“We should have woken up a long time ago around the issue of drug shortages,” said Lexchin.
“It’s cheaper to produce things in China or India than it is in North America. So we need to recognize that we don’t want to make drugs a lot more expensive. But on the other hand, if they’re not available at all, we can be in serious trouble.”
With prescription drugs for epilepsy, high blood pressure, painkillers, asthma inhalers among the critical drugs on an ever growing shortage list, many pharmacies across the country have been limiting patients to one month’s worth of medication at a time to discourage people from stockpiling medication amid the uncertainties around the pandemic.
Doctors are also experimenting with different treatments using existing medications to help hospitalized COVID-19 patients, which in some cases, have led to misinformed members of the public stockpiling the medicine and causing shortages for patients suffering from other serious diseases requiring the drugs.
The supply shortage is a particular worry for hospital pharmacists.
In the last week and a half, Health Canada has issued multiple alerts to pharmacists, anesthesiologists and physicians to inform them that due to “unprecedented demand and shortage” of neuromuscular blocker products and paralyzing agents in Canada due to the COVID-19 pandemic, it is allowing the importation of several U.S.-labelled drugs that are not authorized for use in Canada or are of different concentration levels than what is marketed in Canada. And last month, the agency issued an alert on a shortage of salbutamol inhalers, also due to increased demand because of the pandemic.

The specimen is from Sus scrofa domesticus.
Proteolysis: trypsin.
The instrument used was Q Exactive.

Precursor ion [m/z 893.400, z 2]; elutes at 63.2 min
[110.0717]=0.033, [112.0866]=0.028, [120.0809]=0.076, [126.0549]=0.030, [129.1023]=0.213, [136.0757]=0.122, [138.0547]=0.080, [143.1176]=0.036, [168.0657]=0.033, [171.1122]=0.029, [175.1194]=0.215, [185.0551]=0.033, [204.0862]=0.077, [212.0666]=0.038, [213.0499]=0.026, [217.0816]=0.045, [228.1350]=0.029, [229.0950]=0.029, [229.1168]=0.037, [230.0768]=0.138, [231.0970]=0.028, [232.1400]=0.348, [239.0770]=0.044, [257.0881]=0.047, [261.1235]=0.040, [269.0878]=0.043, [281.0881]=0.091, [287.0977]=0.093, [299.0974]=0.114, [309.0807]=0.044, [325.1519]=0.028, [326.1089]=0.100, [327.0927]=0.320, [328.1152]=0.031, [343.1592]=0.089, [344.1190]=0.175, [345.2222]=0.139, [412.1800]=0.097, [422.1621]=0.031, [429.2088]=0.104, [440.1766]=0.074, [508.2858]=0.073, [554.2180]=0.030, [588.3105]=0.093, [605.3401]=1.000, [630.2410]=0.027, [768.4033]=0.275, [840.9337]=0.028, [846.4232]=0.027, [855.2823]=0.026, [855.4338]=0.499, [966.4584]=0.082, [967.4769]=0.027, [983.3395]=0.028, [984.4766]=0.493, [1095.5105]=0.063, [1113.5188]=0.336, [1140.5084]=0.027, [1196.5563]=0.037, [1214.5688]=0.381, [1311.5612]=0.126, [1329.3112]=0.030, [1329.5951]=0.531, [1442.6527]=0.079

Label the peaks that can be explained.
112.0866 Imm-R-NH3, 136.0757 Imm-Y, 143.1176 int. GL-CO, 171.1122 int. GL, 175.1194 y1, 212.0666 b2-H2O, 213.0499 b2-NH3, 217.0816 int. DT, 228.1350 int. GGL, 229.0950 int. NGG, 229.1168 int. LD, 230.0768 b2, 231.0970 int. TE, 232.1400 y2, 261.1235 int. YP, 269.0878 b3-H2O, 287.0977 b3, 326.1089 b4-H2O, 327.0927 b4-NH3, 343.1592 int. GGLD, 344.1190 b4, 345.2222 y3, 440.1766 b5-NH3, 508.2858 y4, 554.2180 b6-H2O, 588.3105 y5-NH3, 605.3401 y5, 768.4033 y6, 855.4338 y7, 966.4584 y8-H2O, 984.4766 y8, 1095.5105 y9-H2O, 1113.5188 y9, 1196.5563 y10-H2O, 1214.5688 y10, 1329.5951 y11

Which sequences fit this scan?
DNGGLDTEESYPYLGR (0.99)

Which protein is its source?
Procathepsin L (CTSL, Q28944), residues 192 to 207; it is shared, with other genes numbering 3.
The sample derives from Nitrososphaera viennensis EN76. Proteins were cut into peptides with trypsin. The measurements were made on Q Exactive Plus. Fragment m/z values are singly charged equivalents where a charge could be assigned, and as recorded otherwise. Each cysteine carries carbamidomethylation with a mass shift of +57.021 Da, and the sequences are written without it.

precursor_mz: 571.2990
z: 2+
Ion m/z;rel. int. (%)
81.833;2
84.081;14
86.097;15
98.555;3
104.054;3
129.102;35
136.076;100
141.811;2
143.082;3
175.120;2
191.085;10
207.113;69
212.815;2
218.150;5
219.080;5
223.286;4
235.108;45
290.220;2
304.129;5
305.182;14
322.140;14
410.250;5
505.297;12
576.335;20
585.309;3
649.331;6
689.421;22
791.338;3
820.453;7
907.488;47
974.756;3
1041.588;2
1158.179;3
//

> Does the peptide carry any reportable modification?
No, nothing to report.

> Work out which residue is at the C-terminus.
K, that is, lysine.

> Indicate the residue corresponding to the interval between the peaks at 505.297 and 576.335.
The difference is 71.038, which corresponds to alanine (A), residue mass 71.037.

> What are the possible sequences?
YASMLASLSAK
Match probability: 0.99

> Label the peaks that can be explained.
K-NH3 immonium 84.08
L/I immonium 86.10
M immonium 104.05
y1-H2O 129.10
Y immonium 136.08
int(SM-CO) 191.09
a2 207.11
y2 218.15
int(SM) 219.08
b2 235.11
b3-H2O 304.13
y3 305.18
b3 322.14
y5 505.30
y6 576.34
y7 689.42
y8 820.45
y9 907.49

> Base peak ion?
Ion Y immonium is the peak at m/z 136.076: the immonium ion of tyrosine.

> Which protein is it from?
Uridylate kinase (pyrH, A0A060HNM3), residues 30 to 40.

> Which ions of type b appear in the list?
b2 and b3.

Meanwhile, some provinces are already lifting pharmacy restrictions on dispensing prescription medication, pointing to a stabilizing drug supply and amid concerns and criticisms that patients are having to pay for more dispensing fees and co-payments. A typical 90-day prescription, for example, would need to be filled three times instead of once, multiplying fees that can be especially prohibitive for retired seniors and the many Canadians who are now unemployed.
The government of New Brunswick lifted its temporary measures late last month and Newfoundland and Labrador has also eliminated a similar cap.
In British Columbia, the province’s College of Pharmacists left it up to individual pharmacies to decide whether they would implement a 30-day limit or not, and several were already dispensing 90-day scripts around the end of April. Manitoba followed suit Friday, allowing prescriptions to be filled three months at a time if there was no shortage of that particular medication.
Back at the University of Montreal, Charette is looking for support to start testing, producing and potentially selling to generic drug makers. At the moment, production is limited to one or two active compounds, but Charette believes that could be easily increased.